Yesterday, scientists from Berlin's Free University demonstrated their autonomous car dubbed "Made In Germany" or MIG.
The converted Volkswagen Passat station wagon is equipped with discreet sensors, cameras and a computer system, which is able to process the input, and steer, accelerate and brake appropriately.
Raul Rojas, professor of artifical intelligence at the Free University and head of the Berlin research team, said that intelligent cars will reduce the number of accidents and be more environmentally friendly due to increased efficiency and car sharing.
During the demonstration at Berlin's former Tempelhof airport the car was given instructrions via an iPad using GPS coordinates and displayed on Google Maps.
This demonstration comes at a time when there is an increased focus on autonomous cars. Earlier this month, Google announced its own such project underway in California, while another Italian team is currently conducting an extensive road test from Italy to China.
All of these projects are the result of a series of US government-sponsored autonomous car challenges over the last six years.
The Berlin research team created an obstacle course simulating real-world conditions which included car-lanes, traffic lights, cyclists, a couple with a stroller, and a ball being suddenly thrown into the path of the MIG car. In another instance MIG navigated around a car that had stopped in front of it and then avoided a traffic road-block.
Autonomous cars are about mobility
Rojas said that he sees autonomous cars being used in a car-sharing situation, thereby increasing the efficiency of this mode of transport.
Alberto Broggi, a professor of computer engineering at the University of Parma in Italy, has also been working on the development of autonomous cars for many years. He currently heads the VisLab Intercontinental Autonomous Challenge to drive a car from Parma, Italy, to Shanghai, China.
For Broggi as well, autonomous cars are about accessibility.
"Young people or elderly people, or people who with no driving license," he said. "If you have a vehicle that can drive by itself, they can benefit from an extended level of mobility."
Both Broggi and Rojas agree that autonomous cars could be introduced on highways much sooner than in urban areas.
"Highway driving is a kind of friendly environment, a structured environment, everybody's moving in the same direction. There's no traffic lights," he said.
Broggi added that autonomous vehicles could be very useful in particular industries like mining and agriculture where there are "pre-structured environments", for example "a tractor could move on the field without anybody on board."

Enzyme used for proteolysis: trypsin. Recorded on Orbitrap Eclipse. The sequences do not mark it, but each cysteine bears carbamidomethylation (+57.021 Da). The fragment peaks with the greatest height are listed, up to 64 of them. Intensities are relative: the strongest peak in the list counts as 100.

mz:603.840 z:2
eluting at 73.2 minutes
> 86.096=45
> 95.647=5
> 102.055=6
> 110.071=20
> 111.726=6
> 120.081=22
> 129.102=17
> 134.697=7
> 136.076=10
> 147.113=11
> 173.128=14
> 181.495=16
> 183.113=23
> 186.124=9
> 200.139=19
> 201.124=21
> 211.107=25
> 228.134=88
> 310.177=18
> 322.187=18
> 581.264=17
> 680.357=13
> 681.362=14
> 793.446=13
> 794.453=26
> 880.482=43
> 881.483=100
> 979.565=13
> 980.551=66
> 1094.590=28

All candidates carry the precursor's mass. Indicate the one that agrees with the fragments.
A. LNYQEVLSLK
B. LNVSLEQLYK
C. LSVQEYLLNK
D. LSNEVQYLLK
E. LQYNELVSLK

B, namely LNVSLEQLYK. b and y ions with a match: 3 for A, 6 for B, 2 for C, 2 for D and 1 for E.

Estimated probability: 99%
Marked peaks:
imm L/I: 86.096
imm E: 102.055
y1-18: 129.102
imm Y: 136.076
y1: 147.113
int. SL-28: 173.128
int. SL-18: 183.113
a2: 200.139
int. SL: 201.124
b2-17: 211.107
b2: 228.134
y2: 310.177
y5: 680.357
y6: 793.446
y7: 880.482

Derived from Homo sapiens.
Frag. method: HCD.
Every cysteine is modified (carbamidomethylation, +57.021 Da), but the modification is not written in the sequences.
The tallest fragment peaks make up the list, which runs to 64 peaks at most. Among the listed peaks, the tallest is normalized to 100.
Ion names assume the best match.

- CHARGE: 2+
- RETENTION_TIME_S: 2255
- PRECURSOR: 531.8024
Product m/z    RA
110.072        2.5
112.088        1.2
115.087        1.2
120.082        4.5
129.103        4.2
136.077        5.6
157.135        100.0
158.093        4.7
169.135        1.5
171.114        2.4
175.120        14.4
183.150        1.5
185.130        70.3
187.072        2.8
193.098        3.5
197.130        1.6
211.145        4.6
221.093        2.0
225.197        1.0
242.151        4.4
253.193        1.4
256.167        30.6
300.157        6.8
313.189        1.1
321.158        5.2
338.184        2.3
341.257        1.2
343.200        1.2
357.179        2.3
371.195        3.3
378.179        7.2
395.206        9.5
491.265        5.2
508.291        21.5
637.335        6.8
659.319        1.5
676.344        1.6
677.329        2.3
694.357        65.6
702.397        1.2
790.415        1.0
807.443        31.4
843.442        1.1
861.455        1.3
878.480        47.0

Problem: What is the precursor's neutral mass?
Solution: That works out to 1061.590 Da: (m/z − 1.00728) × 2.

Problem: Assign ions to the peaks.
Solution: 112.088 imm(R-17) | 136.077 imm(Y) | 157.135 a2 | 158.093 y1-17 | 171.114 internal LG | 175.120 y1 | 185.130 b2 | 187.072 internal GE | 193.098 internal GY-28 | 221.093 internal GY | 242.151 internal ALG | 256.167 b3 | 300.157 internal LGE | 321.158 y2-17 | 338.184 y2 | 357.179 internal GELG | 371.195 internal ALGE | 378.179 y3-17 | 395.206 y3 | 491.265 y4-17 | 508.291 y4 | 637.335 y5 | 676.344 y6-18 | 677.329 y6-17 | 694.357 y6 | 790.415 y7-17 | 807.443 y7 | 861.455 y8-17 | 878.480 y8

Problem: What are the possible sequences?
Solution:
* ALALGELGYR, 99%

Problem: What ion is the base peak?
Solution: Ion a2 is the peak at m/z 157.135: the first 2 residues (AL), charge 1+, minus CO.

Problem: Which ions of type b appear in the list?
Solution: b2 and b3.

When asked about the possibility of software malfunctions or computer crashes, Rojas said the answer is having redundant or back-up systems.
That means having not just one computer on board, but two or even three.
"One computer is driving and the other two are just watching the first computer over the shoulder," he said. "And if they detect any malfunction or if they see that the computer is not giving the appropriate instructions, they can take over or they can stop the car."
But if something were to really go wrong, Broggi said there are legal aspects still to resolve as well, like who is to blame if your vehicle has an accident.
But Rojas said that compared to a human who can adapt to the changes in the environment, the real challenge is creating an intelligent system that is also capable of learning.
Rojas added that car manufacturers are afraid they will lose customers with this kind of technology, but thinks they will adapt by transforming "into mobility producers or mobility service companies."
Rojas believes that autonomous cars are the way of the future in terms of safety, the environment and of course mobility.
"Right now we have so many cars in the streets because nobody wants to lose mobility. The moment you offer the same mobility, then I think people will accept this technology," he said.
Compared to 20 years ago or even 10 years ago, new cars today have a range of "smart" safety functions, from lane departure warning, and adaptive cruise-control, to assisted braking. Volvo recently announced its pedestrian detection system.
For Rojas, he thinks of all these kinds of driver-assistant systems in a more personal way.
"I always say its like having my wife in the car telling me what I am doing wrong when I am driving," he said.
With Google's announcement last week about its autonomous car, the spotlight has landed on this field of research. Rojas said it's a positive step.
"Of course that's a big advantage if you have a big company like Google behind your results, that's a game-changer - it's not just any company," he said.
Author: Cinnamon Nippard
Editor: Cyrus Farivar